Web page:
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Gehry defends his King Alfred plans
12:17pm Friday 28th January 2005 in News
Architect Frank Gehry flew to England from America to defend his £290 million designs for a housing and leisure development.
The Commission for Architecture and the Built Environment (CABE) had said it was worried about some aspects of the proposals for the King Alfred Leisure Centre in Hove.
It said, although it welcomed the "bold proposition" of his plans, which includes 754 flats, it was concerned about the impact the height and form of residential blocks might have on neighbouring properties.
It was worried that entrances to the affordable apartments, which surround the leisure centre and two main towers, "appear mean and lack presence" and said corridors "could be wider".
Some balconies did not have enough space for a table and four chairs and more work was needed on the sports centre to bring the "invention of the exterior to the internal spaces".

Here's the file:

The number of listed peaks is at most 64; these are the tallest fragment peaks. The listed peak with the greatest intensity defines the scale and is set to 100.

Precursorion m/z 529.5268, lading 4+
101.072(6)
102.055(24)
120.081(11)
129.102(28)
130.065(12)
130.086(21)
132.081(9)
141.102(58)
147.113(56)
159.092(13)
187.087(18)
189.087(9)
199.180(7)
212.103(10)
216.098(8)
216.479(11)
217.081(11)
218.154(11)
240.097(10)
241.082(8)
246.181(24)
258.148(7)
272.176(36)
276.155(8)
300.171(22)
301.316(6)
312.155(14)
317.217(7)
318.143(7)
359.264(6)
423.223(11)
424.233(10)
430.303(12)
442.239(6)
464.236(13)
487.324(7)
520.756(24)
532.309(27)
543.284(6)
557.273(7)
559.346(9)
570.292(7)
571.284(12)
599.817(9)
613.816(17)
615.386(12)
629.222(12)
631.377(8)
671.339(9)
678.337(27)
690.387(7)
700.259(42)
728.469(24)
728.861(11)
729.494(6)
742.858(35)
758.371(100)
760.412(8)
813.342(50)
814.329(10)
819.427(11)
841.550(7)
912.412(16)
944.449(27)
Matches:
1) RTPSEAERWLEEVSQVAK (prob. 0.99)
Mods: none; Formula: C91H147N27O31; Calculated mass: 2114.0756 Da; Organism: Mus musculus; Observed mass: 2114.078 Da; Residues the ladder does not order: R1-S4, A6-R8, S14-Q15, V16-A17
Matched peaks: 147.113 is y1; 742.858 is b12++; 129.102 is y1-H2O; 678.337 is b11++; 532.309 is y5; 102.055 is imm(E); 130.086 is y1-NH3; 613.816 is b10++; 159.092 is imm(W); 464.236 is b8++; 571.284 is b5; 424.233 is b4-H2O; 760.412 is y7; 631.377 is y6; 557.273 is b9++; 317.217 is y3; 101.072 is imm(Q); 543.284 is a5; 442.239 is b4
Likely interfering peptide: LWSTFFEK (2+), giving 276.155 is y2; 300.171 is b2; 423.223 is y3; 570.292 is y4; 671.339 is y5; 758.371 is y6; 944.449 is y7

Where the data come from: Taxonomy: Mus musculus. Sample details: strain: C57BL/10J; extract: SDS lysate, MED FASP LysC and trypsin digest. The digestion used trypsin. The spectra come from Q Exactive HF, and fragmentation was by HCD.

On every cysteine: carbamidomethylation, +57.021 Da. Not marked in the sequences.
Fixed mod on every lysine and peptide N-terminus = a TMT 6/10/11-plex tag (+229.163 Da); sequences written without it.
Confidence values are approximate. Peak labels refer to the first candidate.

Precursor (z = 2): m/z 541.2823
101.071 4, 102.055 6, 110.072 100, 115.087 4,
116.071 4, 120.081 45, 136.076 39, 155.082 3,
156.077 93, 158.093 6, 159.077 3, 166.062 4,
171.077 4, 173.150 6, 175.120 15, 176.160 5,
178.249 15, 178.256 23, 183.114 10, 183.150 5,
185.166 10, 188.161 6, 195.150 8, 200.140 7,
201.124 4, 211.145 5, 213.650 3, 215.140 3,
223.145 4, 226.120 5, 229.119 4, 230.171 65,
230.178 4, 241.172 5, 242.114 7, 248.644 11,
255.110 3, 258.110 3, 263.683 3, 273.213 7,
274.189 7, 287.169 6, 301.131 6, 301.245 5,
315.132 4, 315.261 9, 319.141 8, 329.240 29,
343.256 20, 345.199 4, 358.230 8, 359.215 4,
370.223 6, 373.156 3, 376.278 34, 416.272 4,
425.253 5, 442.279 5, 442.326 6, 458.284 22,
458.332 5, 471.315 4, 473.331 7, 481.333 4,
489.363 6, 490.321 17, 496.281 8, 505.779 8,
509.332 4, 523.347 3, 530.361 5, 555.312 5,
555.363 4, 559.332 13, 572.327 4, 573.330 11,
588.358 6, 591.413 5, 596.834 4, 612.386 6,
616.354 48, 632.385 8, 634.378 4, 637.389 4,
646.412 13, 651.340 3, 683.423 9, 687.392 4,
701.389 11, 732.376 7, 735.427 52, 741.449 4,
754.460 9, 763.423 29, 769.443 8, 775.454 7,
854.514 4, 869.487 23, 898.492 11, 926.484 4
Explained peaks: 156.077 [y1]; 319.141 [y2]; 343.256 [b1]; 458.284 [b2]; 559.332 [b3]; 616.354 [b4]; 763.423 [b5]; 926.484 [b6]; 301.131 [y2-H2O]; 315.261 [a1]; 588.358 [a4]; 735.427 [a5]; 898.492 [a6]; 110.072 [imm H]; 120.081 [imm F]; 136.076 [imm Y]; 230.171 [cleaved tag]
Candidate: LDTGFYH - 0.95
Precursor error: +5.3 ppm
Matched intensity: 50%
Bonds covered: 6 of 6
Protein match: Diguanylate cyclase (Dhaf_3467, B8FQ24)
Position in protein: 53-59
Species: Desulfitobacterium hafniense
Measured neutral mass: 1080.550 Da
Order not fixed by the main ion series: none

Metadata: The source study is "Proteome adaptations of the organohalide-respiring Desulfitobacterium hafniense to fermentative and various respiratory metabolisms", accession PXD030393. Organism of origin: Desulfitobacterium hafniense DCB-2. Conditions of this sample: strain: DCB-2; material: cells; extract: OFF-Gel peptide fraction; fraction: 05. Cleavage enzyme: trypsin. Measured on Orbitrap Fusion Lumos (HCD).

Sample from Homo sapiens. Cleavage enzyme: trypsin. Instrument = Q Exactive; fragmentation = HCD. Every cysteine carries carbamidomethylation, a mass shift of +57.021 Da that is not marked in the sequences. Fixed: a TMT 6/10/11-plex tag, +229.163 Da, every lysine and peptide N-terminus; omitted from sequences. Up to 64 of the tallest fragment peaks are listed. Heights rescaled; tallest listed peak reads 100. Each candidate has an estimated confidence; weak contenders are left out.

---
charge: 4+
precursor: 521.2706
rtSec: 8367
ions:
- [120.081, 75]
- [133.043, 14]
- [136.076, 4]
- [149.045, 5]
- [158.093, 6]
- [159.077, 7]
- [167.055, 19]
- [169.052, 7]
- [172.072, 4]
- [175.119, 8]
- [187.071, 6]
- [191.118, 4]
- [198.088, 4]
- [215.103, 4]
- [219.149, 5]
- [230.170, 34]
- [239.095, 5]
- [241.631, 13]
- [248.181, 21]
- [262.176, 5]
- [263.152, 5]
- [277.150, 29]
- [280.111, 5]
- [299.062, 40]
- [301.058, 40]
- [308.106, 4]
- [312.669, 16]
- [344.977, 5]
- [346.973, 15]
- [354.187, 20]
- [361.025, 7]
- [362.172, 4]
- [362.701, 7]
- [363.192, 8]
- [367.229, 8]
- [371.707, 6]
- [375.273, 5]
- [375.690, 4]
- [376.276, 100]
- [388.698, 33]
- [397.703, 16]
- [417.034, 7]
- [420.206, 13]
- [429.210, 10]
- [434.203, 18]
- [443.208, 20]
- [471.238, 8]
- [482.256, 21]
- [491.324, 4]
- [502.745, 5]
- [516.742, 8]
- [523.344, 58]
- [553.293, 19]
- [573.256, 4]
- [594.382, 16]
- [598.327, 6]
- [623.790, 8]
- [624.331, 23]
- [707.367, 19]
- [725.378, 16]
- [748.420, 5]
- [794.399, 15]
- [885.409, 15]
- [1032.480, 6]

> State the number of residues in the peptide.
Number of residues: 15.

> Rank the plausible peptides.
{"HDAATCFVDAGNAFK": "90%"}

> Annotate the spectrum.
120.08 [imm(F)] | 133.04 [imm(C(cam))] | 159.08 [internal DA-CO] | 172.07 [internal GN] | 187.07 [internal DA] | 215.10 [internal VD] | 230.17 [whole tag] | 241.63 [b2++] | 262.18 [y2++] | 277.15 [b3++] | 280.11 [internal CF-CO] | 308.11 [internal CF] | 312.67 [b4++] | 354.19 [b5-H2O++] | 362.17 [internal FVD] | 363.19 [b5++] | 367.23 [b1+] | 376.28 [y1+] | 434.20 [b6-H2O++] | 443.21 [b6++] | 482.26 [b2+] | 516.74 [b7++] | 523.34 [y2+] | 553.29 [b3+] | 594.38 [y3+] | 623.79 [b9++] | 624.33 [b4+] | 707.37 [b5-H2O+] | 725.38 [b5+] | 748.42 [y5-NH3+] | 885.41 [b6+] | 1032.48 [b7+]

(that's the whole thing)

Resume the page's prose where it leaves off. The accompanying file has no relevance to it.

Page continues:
The comments, first made last year, persuaded Mr Gehry to fly to London from his LA offices earlier this month to talk through his proposals with CABE in further detail. At the meeting on January 20, also attended by Brighton-based developer Karis and English Heritage, experts were shown additional drawings and plans in a bid to reassure them their concerns were unwarranted.
CABE has refused to comment on the latest briefing and said it would publish its reaction in the next few weeks.
But an article in the Architects' Journal claimed the experts remain concerned about the height and size of apartment blocks. It even speculated that Mr Gehry would submit a fresh planning application for the project, which is due to be considered by Brighton and Hove City Council's planning committee later this year.
However, Josh Arghiros, chairman of Karis, said: "It's not for me to comment on behalf of CABE but I'm sure both they and English Heritage were more than happy about what we showed them at the meeting.
"The impression I went away with is that they are pleased and excited by the project."
Karis does not require CABE's approval to win planning consent, but such approval might help persuade members of the planning committee the development was appropriate.